As part of a police campaign designed to identify individuals suspected of involvement in criminal activities a CCTV image of the appellant at age 14 was published. The Supreme Court ruled that this was not a breach of the appellant’s right to respect for his private life under Article 8 of the European Convention of Human Rights.
The judges disagreed on whether publication of the image interfered with the appellant’s human rights. However, they were unanimous in holding that, had there been an interference, it was justified on the basis that it was necessary for the administration of justice.
They also said that the police were entitled to disclose the image under the Data Protection Act as the publication was for the purposes of the prevention and detection of crime and the apprehension and prosecution of offenders.
CCTV installed on a family home for crime prevention purposes, which also monitors a public space, may or may not be lawful. The European Court of Justice said that it does not amount to processing of personal data in the course of a “purely personal or household activity”, which would have been legitimate. It mentioned various conditions and exemptions, which might have permitted the recording to lawfully take place, but did not explore these in any detail.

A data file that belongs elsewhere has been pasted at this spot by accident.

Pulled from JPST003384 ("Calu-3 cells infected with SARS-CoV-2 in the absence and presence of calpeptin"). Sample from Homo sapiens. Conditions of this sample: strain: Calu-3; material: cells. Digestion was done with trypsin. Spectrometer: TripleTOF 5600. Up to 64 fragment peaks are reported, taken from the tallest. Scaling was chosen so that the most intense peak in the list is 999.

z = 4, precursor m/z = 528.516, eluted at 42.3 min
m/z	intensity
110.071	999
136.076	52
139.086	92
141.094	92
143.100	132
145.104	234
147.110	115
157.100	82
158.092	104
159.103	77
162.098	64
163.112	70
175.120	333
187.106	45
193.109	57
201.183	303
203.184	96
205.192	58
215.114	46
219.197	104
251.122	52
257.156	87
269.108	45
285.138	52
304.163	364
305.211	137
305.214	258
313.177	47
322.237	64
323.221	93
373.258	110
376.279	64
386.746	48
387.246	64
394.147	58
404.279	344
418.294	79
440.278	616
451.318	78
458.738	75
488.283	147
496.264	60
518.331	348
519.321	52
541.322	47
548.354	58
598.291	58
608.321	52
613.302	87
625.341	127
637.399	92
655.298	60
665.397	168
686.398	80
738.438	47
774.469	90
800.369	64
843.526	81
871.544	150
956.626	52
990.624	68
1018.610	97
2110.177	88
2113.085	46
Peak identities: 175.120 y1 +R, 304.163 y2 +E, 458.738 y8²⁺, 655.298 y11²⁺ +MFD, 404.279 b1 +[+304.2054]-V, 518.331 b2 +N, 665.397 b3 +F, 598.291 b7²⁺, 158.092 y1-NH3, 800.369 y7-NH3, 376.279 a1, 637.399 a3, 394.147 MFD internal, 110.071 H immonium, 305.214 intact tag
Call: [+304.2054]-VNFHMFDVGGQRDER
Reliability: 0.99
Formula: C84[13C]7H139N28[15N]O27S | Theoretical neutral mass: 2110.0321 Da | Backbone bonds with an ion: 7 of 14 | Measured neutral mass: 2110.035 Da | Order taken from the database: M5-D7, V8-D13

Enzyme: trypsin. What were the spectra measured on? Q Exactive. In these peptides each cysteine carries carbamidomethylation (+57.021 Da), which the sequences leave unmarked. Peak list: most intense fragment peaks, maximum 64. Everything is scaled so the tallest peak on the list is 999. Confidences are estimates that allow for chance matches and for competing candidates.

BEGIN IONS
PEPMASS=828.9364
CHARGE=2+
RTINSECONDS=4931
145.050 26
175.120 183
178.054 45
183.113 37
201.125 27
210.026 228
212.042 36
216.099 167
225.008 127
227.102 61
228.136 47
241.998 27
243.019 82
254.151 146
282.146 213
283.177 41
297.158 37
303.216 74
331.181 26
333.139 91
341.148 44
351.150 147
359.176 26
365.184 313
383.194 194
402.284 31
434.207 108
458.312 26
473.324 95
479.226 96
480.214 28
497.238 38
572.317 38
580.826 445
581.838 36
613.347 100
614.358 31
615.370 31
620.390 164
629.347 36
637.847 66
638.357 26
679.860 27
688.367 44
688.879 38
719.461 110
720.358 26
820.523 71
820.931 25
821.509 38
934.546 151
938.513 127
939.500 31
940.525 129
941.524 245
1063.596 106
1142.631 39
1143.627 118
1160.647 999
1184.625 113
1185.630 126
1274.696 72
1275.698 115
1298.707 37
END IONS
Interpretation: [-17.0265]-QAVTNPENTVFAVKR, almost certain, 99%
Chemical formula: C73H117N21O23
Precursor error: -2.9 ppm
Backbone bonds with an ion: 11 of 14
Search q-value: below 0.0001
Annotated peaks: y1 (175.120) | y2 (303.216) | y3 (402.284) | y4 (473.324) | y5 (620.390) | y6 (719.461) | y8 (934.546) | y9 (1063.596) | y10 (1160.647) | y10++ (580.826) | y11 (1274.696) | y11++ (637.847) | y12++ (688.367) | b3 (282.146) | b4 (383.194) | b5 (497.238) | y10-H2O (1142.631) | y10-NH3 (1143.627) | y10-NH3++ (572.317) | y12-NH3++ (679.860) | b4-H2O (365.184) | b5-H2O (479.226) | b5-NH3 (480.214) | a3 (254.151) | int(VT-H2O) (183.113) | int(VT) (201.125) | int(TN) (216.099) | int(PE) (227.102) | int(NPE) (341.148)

It is an interesting ruling and likely to have significant implications on the way in which CCTV can be used at home, if the CCTV even partially records a public space. The UK Information Commissioner has stated in its code of practice on CCTV and other surveillance technologies that it will review its position on the use of domestic CCTV following the ECJ’s judgment, and that this may lead to it updating its code or issuing supplementary guidance.
The ruling also gives a clue as to the way other recording devices may be treated if used in public spaces (for example, drones, body-worn video and wearable computing such as watches and glasses).